Under NRC’s Watchful Eye — New Commercial Nuclear Power Plant Comes on Line

Joey Ledford
Public Affairs Officer
Region II

The nuclear power industry notched a significant milestone last week when the Tennessee Valley Authority’s Watts Bar Unit 2 began commercial operations. It was the nation’s first new generating unit to come on line in 20 years.

More than 350 NRC staff members were involved in the construction inspection and project management effort for Watts Bar 2
More than 350 NRC staff members were involved in the construction inspection and project management effort for Watts Bar 2.

Ironically, the last unit to come on line before Watts Bar Unit 2 was its sister unit, Watts Bar Unit 1, which began commercial power production in 1996.

For the Nuclear Regulatory Commission, it was just another day at the office – the resident inspector office at the plant near Spring City, Tenn., northeast of Chattanooga. Several months before, the NRC had begun and then completed a gradual transition from construction inspection to operational inspection.

The Watts Bar units have a unique history. Both trace their lineage to 1973. Both units had lengthy construction hiatus periods, with Unit 2’s obviously lasting quite a bit longer.

Resumption of construction at Watts Bar hit a high gear in 2008 and during the next eight years, the NRC’s Region II-based construction inspection staff, supplemented by inspectors from headquarters in Rockville, Md., logged more than 127,000 hours making sure Unit 2 was built according to its design specifications. More than 350 NRC staff members were involved in the construction inspection and project management effort. The NRC also expended considerable inspection activity during the unit’s lengthy pre-operational testing phase.

Now, however, Watts Bar is a twin-unit operating facility. Three NRC resident inspectors currently act as the agency’s eyes and ears at the Watts Bar site as Unit 2 transitions to the agency’s baseline inspection program for operating units. It will take about a year before that process is completed.

Even though Watts Bar was designed in the 1970s, it was licensed to today’s standards, including all the updated safety enhancements required by the NRC, including post-Fukushima upgrades and cybersecurity requirements.

With the addition of Watts Bar Unit 2, TVA now has seven nuclear units operating in Alabama and Tennessee.

An Era Ends at the Fort Calhoun Nuclear Power Plant

Victor Dricks
Senior Public Affairs Officer
Region IV

Shortly before 1 p.m. Monday, operators in the control room of the Fort Calhoun nuclear power plant pushed a red button, initiating an automatic shutdown of the reactor. So ended commercial operations for the nation’s smallest nuclear power plant, located along the Missouri River, about 20 miles north of Omaha, Neb.

fcsWhen it happened, just as it had done when the plant began operations 43 years earlier, the NRC had staff onsite to ensure events unfolded as planned, systems functioned as designed and public health and safety were protected.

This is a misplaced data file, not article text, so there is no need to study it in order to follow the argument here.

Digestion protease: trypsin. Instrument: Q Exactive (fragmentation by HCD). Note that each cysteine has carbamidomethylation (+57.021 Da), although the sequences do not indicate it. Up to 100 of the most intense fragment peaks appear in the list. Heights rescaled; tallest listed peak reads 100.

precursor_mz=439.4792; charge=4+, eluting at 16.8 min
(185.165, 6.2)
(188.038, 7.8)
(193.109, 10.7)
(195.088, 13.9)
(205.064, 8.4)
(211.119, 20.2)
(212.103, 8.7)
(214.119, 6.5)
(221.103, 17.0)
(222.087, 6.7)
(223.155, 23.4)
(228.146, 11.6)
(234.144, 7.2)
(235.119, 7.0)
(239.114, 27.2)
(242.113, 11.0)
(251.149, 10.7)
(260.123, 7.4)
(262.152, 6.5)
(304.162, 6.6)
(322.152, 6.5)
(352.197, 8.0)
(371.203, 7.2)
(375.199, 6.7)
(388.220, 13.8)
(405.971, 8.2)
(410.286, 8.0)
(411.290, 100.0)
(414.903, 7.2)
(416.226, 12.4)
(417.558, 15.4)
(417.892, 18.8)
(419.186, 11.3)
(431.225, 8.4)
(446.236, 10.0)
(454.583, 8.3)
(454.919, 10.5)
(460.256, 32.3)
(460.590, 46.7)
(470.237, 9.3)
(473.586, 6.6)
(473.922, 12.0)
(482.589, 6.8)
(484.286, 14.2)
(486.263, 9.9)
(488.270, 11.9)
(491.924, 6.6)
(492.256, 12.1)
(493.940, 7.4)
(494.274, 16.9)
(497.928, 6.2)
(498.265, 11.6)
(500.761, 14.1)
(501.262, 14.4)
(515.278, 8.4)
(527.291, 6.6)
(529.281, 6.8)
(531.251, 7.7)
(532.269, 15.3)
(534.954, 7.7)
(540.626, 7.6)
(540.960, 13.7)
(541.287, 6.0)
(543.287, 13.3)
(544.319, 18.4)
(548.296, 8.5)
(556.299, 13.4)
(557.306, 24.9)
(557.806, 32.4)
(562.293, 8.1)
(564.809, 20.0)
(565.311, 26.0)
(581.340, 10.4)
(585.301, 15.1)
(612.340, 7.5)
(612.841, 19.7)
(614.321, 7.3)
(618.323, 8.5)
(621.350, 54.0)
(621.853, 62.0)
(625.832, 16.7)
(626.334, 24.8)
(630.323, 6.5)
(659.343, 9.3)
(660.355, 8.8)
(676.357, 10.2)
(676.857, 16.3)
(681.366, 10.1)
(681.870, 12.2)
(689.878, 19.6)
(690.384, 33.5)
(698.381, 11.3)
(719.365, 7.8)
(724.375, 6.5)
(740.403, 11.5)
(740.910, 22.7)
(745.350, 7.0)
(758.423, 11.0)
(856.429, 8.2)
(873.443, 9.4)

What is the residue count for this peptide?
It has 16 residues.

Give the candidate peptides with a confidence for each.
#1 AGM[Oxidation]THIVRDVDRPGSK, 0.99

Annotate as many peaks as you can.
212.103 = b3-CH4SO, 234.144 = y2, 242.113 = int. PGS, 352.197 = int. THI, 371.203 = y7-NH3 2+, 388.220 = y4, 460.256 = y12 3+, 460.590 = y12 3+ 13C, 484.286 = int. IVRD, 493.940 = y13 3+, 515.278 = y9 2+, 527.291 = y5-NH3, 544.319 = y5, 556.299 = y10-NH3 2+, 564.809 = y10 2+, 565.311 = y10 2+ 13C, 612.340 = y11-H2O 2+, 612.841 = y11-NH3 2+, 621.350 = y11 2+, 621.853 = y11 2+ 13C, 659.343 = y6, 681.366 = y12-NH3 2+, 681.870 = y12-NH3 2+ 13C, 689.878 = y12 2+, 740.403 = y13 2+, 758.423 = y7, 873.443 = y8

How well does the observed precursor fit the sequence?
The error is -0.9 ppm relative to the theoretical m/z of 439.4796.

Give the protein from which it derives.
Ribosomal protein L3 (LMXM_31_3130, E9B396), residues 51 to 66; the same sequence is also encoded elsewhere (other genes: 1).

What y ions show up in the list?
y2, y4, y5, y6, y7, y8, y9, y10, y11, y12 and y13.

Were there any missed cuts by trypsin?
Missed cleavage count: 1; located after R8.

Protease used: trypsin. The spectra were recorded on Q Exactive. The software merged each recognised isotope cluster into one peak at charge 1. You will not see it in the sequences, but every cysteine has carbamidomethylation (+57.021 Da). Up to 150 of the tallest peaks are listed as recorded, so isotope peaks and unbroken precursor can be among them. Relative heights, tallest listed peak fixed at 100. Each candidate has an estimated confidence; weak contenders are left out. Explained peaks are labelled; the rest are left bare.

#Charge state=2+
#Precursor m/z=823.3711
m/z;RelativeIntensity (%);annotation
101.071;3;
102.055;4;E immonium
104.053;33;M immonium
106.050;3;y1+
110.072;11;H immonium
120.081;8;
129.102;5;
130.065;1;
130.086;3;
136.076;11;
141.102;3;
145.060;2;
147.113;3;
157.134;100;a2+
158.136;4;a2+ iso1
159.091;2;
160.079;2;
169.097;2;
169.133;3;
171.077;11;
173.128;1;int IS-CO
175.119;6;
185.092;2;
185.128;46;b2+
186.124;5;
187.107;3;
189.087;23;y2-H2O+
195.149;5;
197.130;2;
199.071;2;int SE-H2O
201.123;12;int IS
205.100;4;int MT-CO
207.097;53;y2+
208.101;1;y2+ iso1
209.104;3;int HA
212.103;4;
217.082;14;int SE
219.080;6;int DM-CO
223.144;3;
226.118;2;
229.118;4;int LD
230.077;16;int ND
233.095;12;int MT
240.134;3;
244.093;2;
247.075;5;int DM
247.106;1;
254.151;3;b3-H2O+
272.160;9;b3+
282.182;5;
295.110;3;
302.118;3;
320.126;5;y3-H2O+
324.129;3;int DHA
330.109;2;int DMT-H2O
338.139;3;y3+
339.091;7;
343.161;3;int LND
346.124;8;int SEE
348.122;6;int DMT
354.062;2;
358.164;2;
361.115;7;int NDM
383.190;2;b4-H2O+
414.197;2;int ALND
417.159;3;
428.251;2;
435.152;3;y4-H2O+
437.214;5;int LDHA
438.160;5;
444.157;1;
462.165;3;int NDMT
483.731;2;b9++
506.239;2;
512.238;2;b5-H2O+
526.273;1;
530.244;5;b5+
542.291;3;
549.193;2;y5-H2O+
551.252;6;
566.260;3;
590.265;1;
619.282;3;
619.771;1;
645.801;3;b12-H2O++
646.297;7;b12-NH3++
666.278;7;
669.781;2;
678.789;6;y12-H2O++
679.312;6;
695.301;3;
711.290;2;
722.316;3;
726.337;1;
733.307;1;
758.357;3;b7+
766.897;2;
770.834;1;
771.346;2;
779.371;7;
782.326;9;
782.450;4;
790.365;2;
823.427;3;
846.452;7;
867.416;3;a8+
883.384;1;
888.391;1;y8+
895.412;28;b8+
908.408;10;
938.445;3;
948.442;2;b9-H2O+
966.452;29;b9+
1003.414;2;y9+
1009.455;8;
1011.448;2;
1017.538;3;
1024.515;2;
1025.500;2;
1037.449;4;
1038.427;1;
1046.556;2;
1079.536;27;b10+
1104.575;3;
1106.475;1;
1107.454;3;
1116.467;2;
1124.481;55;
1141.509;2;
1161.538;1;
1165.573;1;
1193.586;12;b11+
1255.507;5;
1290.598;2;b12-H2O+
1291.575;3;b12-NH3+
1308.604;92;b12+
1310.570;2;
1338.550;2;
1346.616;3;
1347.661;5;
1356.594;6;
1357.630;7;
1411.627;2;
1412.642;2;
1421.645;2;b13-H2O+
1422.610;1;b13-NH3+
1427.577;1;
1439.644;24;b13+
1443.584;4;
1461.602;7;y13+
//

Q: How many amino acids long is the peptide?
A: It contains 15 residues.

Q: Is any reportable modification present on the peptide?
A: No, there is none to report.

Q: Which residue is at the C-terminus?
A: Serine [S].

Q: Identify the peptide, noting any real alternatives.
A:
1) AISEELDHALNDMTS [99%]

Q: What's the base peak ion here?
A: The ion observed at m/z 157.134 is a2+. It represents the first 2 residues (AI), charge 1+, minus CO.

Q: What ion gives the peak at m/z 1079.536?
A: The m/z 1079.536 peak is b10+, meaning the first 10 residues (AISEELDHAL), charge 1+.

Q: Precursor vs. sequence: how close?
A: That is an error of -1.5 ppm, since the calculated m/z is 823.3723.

“The shutdown was done in a very professional manner,” said Geoff Miller, a branch chief in the NRC’s Division of Reactor Projects, who oversees the plant from the NRC’s Region IV office in Arlington, Texas. By his side was Lindsay Brandt, a reactor inspector from the Region IV office, who also monitored the shutdown.

Max Schneider, the Senior Resident Inspector at Fort Calhoun, was in the plant monitoring the shutdown and checking to ensure that all plant systems responded as designed. “Everything went very well. There were no issues with plant equipment,” said Schneider, who reported to the site in June 2014 after serving as a Resident Inspector at the Pilgrim nuclear power plant in Massachusetts.

“I’ve watched lot of plant shutdowns prior to maintenance and refueling outages,” Miller said.  “Usually there is a lot of tension and excitement in the air in anticipation of events to follow but there was not a lot of that Monday. Things were subdued.”

The Omaha Public Power District’s Board of Directors voted several months ago to shut down Fort Calhoun for commercial reasons.

Brandt will remain at the plant for another three or four weeks and then return to the NRC’s Region IV, where she will resume other duties. Schneider will remain onsite for six months to a year to monitor post shutdown activities and ensure a safe transition from commercial operations to decommissioning mode.

Inspectors from the NRC’s Region IV office will conduct periodic inspections to ensure that spent fuel is being stored safely and securely in the plant’s water-filled spent fuel pool and in dry cask canisters while it remains onsite. The NRC will also conduct periodic inspections of decommissioning activities.

Within 30 days, Omaha Public Power District officials are expected to submit a letter to the NRC certifying the permanent cessation of commercial operations and stating that all of the radioactive fuel has been permanently removed from the reactor vessel. When this happens, OPPD will have surrendered its authority to operate the reactor or reload fuel in it. They have two years in which to file a report with the NRC, describing their plans for decommissioning the plant.